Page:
“It broke my heart,” Barzee said. “It made me feel like less of a person, less of a mother. I felt like part of me should have just been able to write a check.”

Tennessee Justice Center Director Michelle Johnson said stories like this are becoming all too common, with sky-high deductibles and insurers not covering basic needs. She said lawmakers need to stabilize the marketplace.

“Who would have ever imagined that you’d have a child with boundless potential not be able to hear because my healthcare system is broken,” Johnson said. “Children’s futures should not depend on GoFundMe pages.”

This content was originally published here.

Signia Nx hearing aid separates user’s own voice from the background

Many headsets today flaunt features like active noise cancellation or even sophisticated audio technologies that let the world’s sounds through while you listen to your music. Such things might be “nice to have” features for audiophiles, but technologies like these are essential to people with less than perfect hearing. Sivantos, the hearing aid company spun off from Siemens, is putting that technology at the service of such people. Its new Signia Nx, for example, boasts of the ability to replicate nature by allowing separating the user’s own voice from ambient sound.

Even the most sophisticated noise cancellation technologies often treat sound equally. Sure, they do some processing to separate music from background noise but, when it comes to voice, even the user’s own voice, sound is just sound. That produces an unnatural feeling of “flat” and homogeneous sounds that are quite different from how we normally hear ourselves.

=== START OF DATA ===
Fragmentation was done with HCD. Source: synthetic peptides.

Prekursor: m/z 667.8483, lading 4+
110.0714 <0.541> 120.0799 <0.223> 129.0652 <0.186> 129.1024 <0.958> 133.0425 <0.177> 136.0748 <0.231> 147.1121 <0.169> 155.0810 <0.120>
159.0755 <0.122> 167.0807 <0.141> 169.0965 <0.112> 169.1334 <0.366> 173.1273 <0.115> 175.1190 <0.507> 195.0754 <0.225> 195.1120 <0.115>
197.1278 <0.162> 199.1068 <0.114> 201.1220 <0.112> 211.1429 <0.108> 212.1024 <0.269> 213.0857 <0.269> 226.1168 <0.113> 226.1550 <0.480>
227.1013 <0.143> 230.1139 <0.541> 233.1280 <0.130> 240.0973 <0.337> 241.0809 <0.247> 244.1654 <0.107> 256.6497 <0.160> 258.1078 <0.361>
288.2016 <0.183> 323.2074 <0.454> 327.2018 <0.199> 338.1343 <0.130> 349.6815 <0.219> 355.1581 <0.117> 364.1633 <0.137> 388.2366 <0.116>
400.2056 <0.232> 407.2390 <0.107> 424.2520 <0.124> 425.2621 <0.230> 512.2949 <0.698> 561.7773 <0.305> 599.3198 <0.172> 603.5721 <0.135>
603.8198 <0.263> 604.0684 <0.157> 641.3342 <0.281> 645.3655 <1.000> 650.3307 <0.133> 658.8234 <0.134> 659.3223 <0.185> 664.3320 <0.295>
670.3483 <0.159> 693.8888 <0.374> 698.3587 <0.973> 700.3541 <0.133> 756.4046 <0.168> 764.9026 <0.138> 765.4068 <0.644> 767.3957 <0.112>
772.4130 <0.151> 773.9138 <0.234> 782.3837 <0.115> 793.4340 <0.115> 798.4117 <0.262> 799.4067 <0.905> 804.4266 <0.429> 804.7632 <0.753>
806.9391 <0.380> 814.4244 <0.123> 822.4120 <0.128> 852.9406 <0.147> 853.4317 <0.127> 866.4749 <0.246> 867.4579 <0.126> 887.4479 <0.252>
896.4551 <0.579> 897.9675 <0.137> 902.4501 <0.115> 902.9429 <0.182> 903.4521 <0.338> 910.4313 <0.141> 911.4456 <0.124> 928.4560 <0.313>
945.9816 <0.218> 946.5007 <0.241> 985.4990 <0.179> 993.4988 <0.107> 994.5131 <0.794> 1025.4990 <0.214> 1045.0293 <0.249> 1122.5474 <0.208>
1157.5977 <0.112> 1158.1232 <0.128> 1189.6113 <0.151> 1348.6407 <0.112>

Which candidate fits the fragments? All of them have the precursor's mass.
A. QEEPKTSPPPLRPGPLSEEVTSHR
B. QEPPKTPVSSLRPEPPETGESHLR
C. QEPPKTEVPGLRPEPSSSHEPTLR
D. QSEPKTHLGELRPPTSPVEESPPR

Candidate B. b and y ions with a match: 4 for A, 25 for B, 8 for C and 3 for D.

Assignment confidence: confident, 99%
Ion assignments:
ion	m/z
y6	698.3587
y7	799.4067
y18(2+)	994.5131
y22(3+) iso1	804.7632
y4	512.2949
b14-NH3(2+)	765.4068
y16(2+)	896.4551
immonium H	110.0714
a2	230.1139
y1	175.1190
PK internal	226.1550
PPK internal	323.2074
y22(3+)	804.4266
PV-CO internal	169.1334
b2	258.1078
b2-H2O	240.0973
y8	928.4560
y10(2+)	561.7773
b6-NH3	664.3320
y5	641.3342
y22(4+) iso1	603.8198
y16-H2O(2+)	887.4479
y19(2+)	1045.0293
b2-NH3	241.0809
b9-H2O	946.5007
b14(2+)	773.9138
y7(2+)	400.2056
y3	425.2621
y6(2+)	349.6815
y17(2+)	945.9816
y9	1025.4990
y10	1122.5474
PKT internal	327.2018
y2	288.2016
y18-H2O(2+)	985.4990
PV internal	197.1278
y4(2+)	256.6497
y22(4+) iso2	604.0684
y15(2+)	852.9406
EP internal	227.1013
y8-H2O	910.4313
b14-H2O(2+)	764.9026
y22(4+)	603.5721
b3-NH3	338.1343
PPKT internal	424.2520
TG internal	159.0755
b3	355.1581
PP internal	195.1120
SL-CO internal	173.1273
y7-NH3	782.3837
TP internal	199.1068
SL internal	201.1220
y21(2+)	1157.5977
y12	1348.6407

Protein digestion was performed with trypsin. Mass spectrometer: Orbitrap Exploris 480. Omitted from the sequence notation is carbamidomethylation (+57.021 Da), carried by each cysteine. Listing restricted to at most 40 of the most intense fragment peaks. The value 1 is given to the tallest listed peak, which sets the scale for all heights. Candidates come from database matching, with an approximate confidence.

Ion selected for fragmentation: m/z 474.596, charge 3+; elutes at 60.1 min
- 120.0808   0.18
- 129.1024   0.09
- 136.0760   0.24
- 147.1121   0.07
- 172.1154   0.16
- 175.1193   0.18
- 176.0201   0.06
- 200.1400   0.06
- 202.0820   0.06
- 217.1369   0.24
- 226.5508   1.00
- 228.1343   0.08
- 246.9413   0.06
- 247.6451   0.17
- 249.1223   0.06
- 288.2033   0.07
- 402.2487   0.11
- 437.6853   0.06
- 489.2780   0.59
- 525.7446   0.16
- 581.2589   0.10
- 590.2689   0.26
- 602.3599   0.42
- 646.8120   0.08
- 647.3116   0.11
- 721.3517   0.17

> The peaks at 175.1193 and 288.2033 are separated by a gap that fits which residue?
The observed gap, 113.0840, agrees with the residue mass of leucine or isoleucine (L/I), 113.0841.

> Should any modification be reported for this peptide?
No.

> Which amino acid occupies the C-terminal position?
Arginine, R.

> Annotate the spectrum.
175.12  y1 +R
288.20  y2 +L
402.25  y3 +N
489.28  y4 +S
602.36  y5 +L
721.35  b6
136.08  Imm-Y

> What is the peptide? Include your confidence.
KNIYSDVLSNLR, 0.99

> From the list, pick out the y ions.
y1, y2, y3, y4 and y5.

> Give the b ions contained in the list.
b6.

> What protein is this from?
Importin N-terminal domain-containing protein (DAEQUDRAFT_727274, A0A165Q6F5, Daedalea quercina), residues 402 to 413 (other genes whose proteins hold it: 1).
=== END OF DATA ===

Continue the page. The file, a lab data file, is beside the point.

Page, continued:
The Signia Nx line of hearing aids features the company’s new OVP or Own Voice Processing technology that treats and processes the sound of the user’s own voice separately from all other sounds. This is made possible by Sivantos’ new Ultra HDe2e binaural link. It uses beamforming to detect and analyze the path of the user’s own voice to distinguish it from the rest.

The Signia Nx hearing aid lines come in three forms, each with their own special characteristic. The Pure 312 Nx represents the highest ideal, with the Ultra HDe2e technology enabling that Own Voice Processing feature. The Pure 13 Nx delivers superb battery life with a 13-size pack. Last but not the least, the Motion 13 Nx is geared for users with greater connectivity demands.

SOURCE: Signia Nx

This content was originally published here.

How Wearing Hearing Aids Positively Affects Your Mental Health

How Wearing Hearing Aids Positively Affects Your Mental Health

If you already wear hearing aids, you know the kinds of benefits they give you. Hearing aids have most likely made it easier to have conversations with your friends and family—especially when you’re out at restaurants or in a group.